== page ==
Sitting here in this peaceful place, you can feel the strong, massive roots of the willow holding up the bank, and holding you up with it. The power of the intertwined mat of roots rises up through your tailbone, up your spine, and reaches out through the top of your head towards the sun—the brilliant sun without which the green bounty of this special place could not exist.
This is the place from which my activism springs. Everything I do in the world can be traced back to my love for and deep connection to the natural world, and my awareness my life has no meaning—and indeed, I could not exist for a moment—apart from this connection.
This is true of all of us, whether we’re aware of it or not.
The important thing to understand is that we belong to the Earth, and we have a deeper purpose here than being poor players on the superficial stages created by others’ political agendas.
What we are here to do transcends the tumult of our particular time and place, which is why it’s so important to take the time to turn off our screens, disconnect from the mad rush of the 24/7 news cycle, and focus on doing the inner work that is a necessary prologue to effective activism out in the world. Slowly and patiently we must cultivate our capacity to become the fierce defenders of this Earth we so love.
When we work at this together, our lone quiet voices will swell to become a mighty river, a roaring torrent that will sweep away the tales told by idiots and replace them with a deep understanding of ourselves–as individuals, as members of our society, and as integral parts of the entire ecological web of our planet.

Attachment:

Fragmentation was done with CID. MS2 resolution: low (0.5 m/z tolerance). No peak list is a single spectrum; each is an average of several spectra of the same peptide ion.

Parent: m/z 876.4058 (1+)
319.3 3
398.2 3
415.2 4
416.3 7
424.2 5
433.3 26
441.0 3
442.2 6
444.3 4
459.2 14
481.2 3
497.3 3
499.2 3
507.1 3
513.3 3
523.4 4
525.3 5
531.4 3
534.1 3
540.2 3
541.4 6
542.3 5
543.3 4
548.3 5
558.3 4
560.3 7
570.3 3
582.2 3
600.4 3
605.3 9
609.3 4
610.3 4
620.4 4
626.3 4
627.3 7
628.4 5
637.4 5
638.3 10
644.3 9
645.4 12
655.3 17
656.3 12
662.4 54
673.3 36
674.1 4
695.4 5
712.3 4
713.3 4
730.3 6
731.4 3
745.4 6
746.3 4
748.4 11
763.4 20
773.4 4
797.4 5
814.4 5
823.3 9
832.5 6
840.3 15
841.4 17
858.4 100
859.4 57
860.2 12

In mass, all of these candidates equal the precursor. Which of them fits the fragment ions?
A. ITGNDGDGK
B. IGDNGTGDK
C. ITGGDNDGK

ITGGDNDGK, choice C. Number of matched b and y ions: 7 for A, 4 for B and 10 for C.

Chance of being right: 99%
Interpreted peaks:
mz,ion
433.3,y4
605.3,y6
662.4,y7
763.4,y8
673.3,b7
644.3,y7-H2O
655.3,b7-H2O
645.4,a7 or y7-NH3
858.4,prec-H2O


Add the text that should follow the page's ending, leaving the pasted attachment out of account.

Whenever you start to feel lost in the sound and the fury, in the superficial madness of our time, remember that the grassy bank is always waiting there for you.
You can always retreat to your own special willow tree, and do the slow, timeless work of aligning the personal, political and planetary, remembering and honoring the elemental sources—Earth, Water, Fire and Air—from which we all spring.
Truly it’s a hellish landscape we’re walking through these days. But if we persevere, with the spirit of Mother Earth as our guide, we’ll be able to find our way out to the place where we can look up together, and see the stars.
With thanks to my sister writers, performers and organizers of this inspiring event, “Rock the Constitution!”: Kristen van Ginhoven, Jayne Benjulian, Jana Laiz, Barbara Newman, Lara Tupper, Sheela Clary, Rachel Siegel, Grace Rossman, MaConnia Chesser, Corinna May, Lori Evans, Joan Coombs, Ariel Bock, Brenny Rabine.